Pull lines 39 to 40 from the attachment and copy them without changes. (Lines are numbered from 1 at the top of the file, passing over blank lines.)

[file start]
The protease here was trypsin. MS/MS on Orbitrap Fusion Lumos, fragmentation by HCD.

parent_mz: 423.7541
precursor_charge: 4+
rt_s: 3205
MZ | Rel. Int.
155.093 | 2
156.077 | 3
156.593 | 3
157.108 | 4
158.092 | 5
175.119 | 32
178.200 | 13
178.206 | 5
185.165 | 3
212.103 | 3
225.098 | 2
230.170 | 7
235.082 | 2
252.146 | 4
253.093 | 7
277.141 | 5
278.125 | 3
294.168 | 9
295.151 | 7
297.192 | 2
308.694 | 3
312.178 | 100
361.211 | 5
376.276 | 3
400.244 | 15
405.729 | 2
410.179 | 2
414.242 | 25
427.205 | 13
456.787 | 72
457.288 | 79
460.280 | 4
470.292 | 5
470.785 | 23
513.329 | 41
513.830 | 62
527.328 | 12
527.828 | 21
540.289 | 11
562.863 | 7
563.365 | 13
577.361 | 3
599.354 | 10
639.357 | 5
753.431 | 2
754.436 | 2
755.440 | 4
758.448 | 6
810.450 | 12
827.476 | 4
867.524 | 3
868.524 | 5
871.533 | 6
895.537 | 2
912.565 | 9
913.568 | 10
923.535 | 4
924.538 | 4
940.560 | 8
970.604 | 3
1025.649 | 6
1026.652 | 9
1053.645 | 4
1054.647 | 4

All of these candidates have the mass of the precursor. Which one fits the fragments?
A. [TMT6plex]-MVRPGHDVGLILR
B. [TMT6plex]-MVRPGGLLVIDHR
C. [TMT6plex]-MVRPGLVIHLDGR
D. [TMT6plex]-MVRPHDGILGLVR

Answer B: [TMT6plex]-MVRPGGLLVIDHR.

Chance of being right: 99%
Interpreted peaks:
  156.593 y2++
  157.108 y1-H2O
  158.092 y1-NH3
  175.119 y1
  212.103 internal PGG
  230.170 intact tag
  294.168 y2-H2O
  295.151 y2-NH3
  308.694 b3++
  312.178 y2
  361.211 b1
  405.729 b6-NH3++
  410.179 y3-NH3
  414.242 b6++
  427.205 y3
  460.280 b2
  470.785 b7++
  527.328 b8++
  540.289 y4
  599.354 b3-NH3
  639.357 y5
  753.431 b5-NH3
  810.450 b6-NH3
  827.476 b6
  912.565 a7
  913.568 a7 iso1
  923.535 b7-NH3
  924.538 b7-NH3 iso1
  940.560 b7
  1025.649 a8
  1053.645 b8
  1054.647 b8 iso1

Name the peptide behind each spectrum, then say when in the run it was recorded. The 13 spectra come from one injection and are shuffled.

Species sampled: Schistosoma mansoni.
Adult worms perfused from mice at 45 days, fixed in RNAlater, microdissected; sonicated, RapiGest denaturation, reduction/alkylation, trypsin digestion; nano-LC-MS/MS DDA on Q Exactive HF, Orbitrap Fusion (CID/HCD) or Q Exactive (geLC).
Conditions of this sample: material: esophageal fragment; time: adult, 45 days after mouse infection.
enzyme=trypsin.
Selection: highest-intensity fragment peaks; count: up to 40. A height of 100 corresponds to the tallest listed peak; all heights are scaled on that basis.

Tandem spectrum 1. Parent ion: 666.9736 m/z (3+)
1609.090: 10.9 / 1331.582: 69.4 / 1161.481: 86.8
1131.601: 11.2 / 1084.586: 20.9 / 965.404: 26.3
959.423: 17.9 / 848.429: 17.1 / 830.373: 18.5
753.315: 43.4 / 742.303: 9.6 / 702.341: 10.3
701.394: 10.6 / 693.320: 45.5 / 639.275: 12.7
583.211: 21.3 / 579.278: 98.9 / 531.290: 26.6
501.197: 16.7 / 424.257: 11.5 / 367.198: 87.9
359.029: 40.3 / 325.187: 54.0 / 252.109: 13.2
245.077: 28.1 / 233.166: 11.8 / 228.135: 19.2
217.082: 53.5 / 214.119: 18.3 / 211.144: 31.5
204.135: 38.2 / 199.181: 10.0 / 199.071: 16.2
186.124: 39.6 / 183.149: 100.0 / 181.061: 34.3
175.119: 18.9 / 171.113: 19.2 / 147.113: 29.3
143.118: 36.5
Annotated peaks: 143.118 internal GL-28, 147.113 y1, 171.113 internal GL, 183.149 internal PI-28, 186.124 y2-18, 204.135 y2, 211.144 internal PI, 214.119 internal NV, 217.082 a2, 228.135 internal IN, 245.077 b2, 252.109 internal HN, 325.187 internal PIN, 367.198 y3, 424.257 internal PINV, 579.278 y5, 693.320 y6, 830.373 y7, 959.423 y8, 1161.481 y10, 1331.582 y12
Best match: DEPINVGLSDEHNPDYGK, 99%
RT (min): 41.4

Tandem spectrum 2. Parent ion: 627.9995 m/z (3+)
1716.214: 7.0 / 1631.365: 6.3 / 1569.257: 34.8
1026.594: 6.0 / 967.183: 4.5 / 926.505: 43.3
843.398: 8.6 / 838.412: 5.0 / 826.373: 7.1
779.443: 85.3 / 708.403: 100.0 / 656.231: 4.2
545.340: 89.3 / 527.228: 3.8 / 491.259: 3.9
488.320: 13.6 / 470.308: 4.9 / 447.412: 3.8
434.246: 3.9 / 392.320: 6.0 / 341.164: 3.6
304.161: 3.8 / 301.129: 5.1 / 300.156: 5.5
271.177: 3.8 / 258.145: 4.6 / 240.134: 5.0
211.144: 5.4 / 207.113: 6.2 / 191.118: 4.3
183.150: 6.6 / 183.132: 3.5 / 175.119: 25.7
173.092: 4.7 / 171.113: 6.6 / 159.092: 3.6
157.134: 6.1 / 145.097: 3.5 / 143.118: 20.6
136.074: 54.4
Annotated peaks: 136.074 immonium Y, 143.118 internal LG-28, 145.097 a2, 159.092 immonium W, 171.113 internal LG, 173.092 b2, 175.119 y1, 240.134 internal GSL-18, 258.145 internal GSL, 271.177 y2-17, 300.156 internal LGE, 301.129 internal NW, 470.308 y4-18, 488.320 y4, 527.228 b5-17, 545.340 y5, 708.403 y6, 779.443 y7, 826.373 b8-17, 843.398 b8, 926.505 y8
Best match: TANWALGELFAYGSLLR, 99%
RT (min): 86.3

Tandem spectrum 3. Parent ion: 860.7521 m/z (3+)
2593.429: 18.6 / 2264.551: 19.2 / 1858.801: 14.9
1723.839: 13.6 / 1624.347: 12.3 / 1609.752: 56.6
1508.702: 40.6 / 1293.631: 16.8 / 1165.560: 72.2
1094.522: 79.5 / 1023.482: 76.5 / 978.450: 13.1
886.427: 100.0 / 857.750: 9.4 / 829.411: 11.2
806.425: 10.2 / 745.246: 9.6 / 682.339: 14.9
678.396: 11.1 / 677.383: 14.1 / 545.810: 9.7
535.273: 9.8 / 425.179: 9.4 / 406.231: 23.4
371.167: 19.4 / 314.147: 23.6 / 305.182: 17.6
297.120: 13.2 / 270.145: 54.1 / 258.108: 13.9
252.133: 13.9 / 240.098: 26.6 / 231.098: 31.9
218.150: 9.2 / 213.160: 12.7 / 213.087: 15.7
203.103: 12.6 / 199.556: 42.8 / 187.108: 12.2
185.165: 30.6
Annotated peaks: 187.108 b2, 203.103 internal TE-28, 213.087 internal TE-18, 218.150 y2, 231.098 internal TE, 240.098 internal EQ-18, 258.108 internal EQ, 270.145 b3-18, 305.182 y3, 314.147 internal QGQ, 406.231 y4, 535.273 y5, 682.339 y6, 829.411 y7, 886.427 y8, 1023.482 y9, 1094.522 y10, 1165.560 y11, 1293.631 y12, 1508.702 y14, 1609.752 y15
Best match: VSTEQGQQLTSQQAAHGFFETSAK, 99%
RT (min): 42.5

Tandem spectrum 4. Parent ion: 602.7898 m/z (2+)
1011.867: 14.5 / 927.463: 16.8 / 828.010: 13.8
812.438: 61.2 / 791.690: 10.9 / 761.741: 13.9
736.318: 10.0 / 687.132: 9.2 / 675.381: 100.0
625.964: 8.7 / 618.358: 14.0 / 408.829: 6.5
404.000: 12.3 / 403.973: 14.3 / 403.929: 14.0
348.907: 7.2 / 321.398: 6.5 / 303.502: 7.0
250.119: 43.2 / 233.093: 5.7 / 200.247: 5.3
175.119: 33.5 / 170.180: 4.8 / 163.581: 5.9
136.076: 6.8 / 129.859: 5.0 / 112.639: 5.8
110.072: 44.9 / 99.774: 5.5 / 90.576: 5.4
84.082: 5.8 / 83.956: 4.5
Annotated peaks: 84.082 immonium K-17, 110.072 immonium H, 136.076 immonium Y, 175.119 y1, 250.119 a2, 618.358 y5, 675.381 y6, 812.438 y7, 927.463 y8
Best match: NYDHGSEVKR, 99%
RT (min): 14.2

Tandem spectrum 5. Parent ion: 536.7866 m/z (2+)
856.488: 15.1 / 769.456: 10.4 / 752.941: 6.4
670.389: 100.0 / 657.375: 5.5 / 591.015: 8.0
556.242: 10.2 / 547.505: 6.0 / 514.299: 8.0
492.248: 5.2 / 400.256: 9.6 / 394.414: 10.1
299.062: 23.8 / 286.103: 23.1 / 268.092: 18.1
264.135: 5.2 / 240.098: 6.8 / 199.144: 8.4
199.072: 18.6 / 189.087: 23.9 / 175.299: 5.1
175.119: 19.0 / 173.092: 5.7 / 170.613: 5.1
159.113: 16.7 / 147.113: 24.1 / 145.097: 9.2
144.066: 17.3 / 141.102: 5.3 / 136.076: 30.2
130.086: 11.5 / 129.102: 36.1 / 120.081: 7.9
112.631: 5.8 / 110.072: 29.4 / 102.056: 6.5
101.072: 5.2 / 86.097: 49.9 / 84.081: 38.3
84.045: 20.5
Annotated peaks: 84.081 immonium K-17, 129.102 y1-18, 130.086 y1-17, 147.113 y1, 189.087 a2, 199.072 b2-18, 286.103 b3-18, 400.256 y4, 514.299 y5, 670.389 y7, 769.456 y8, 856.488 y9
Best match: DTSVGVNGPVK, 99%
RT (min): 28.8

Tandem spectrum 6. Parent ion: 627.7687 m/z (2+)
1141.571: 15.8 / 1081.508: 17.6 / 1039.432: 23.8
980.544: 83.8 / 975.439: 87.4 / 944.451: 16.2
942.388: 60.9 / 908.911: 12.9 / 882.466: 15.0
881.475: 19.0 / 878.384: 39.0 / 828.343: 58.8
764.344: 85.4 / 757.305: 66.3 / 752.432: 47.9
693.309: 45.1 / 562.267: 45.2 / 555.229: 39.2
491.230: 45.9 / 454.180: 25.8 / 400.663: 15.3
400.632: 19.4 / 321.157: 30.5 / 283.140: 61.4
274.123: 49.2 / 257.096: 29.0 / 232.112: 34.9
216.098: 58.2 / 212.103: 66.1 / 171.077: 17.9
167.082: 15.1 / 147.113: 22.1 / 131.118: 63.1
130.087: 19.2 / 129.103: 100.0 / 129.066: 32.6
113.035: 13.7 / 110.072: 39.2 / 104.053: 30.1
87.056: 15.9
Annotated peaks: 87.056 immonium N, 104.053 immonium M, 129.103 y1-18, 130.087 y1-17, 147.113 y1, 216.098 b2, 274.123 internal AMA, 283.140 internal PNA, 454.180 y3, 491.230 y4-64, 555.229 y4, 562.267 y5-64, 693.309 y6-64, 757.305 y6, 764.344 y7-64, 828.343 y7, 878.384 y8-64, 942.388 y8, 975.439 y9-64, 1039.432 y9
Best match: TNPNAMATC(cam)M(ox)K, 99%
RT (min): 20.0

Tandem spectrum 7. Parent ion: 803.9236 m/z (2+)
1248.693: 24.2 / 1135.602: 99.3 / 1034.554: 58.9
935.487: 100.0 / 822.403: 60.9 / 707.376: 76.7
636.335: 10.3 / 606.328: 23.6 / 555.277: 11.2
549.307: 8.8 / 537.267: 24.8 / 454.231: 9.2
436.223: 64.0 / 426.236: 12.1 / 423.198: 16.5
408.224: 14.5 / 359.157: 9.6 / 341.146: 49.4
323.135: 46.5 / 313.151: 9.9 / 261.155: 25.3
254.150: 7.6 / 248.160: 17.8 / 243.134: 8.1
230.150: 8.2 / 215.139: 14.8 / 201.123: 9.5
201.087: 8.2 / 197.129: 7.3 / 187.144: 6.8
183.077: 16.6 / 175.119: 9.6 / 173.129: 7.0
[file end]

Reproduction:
470.785 | 23
513.329 | 41